Thursday, September 10, 2009

The Phone Call that Changed Everything

In November of 1994, I was hidden away in TI Lewisville debugging a tough piece of test software intended to improve performance of the HARM missile. I had an MBA in Marketing which was growing stale in one of the worst job markets since the Great Depression. I was eager to progress from test engineering to my next career; marketing semiconductors. I made a fateful phone call to one of my fellow test engineers who also had a stale MBA. I was surprised by his news. He'd found a job. He was putting his MBA to use. I asked him to keep an eye open for me but his tone of voice let me know that he was not confident he could help. Marketing jobs were scarce for guys with degrees but no experience.

A week later, I received a phone call from another of my fellow test engineers. He'd made the move to marketing. This news was even more surprising. He didn't even have a marketing degree. I'd been looking for two years for a marketing job and he knew nothing about marketing.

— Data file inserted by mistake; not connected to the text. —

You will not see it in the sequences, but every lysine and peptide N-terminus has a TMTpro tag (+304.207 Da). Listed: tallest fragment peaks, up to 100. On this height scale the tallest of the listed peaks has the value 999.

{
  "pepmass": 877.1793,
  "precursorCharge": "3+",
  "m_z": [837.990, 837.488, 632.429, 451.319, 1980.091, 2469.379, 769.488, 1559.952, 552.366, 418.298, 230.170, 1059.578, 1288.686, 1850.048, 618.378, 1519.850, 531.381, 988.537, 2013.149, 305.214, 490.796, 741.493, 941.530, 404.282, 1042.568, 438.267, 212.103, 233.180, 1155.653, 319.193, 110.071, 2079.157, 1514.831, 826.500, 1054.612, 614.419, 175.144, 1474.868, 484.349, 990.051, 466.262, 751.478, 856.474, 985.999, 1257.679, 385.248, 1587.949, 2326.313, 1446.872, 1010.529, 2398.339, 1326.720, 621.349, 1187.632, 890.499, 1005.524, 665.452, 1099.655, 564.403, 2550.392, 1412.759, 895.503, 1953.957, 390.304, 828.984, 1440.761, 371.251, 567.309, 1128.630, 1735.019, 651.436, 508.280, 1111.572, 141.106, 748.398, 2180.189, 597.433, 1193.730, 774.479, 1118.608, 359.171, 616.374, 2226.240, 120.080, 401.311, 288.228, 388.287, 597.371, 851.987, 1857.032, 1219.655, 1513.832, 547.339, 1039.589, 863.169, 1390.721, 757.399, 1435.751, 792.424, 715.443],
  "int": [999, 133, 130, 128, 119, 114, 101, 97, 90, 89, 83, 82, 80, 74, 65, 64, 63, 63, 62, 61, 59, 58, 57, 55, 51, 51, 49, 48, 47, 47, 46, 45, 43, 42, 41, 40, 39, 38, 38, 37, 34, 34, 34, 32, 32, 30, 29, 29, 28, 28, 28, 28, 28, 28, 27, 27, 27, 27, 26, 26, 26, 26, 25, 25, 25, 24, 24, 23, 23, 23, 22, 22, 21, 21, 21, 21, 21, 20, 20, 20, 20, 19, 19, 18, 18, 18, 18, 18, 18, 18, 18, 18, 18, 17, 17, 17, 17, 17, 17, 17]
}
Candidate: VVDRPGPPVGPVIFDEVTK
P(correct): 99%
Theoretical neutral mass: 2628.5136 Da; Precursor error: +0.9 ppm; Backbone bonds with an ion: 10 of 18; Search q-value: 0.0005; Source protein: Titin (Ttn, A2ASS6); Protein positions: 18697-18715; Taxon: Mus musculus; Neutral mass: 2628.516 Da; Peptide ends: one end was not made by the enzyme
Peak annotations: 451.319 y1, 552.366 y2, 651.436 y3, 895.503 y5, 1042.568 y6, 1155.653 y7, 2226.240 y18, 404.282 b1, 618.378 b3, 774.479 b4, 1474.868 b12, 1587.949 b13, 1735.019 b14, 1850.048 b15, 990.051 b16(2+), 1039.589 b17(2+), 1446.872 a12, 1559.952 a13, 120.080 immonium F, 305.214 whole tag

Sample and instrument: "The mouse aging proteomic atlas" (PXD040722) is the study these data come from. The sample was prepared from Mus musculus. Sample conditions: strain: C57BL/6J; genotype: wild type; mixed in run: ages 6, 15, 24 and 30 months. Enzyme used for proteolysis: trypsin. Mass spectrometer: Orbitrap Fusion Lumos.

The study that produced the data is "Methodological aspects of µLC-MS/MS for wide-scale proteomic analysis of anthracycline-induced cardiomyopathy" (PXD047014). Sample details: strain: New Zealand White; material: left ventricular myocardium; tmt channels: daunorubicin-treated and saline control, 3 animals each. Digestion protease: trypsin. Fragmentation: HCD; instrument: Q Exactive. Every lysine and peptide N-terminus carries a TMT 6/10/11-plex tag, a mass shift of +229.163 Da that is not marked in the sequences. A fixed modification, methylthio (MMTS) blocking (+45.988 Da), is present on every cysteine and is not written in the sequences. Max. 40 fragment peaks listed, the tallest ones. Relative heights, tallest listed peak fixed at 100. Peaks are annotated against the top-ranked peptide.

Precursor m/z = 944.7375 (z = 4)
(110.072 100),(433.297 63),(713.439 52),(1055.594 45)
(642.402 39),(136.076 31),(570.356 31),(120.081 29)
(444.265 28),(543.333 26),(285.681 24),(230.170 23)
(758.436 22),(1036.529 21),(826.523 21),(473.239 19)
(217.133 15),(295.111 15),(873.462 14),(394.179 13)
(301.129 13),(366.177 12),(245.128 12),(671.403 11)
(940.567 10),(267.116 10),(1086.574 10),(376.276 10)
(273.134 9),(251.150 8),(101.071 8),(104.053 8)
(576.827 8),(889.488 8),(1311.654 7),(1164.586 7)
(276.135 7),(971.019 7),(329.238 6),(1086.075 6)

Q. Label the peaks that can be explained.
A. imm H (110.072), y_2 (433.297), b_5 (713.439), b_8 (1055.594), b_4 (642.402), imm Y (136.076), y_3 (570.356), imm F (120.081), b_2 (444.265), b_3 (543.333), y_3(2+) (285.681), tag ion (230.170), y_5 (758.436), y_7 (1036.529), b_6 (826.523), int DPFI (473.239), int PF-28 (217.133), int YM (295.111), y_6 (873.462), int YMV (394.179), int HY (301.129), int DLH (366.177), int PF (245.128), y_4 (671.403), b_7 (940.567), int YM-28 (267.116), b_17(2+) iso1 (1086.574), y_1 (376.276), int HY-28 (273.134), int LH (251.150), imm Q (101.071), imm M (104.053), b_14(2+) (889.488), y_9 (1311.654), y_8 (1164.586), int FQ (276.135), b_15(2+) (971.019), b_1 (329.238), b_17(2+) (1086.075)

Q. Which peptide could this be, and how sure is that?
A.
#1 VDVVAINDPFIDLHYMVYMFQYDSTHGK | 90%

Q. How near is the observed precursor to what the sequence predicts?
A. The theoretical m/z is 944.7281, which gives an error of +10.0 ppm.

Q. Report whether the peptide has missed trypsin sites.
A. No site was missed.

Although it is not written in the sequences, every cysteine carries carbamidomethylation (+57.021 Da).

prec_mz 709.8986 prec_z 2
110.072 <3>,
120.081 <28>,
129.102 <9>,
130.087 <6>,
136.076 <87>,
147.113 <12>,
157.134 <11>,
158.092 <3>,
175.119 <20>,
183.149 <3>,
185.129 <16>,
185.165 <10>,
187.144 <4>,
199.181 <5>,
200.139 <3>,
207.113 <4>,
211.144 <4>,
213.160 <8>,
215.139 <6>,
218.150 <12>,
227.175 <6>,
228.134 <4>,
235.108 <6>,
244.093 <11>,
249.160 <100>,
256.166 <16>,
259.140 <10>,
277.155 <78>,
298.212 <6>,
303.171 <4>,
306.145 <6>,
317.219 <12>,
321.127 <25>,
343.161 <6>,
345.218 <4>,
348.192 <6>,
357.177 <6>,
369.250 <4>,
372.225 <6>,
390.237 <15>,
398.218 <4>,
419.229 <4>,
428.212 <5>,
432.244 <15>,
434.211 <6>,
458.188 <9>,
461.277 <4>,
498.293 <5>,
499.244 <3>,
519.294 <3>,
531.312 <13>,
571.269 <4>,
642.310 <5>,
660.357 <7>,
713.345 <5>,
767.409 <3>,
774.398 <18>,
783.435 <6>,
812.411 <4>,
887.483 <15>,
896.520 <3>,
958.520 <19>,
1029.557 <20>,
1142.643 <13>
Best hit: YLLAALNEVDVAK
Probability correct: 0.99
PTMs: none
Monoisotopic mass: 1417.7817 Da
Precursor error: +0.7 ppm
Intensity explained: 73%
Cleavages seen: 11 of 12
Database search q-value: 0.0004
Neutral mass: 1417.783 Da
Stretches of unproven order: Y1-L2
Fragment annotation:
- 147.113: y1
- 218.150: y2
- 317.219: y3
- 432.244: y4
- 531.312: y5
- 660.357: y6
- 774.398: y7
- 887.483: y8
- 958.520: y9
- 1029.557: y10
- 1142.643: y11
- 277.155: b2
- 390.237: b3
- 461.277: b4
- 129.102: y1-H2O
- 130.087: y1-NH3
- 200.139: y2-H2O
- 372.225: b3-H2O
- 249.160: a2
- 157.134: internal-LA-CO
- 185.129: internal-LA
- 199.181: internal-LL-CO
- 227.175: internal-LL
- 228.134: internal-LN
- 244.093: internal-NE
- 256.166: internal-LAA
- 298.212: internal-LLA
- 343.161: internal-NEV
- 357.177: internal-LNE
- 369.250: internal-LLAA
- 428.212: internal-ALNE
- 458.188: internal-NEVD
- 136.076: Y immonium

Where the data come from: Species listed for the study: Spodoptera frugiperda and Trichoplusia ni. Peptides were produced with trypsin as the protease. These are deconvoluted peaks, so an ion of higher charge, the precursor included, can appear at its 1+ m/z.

It came down to networking. One of the software engineers all three of us had worked with was working in the semiconductor group. He was writing software but as marketing positions opened up in his group, he was asking friends if they were interested. I made the phone call and a week later I sent my resume. Three days later, I was packing my boxes in Lewisville, headed for the Center Buildings. I was now leaving the world of engineering. I was now a marketer.

For the next 15 years, I would work as a marketer in a world of engineers. To market a high-tech product, technical ability is necessary. Therefore, engineers are frequently employed as technology marketers. However, there is more to marketing than meets the eye of the pocket protector crowd. This can lead to costly mistakes. What follows are my observations.

1 comment:

  1. Dilbert once said "Marketing: Two drinks minimum"... That represents how real engineers feel about marketing!
    I think that the core problem with marketing is that almost anyone can pretend to be doing it. Everyone kind of feels that it is an "easy" job, one that they can do even without any substantial training, so why not take a shot at it and have some fun at the same time? But they would never try that with engineering or math!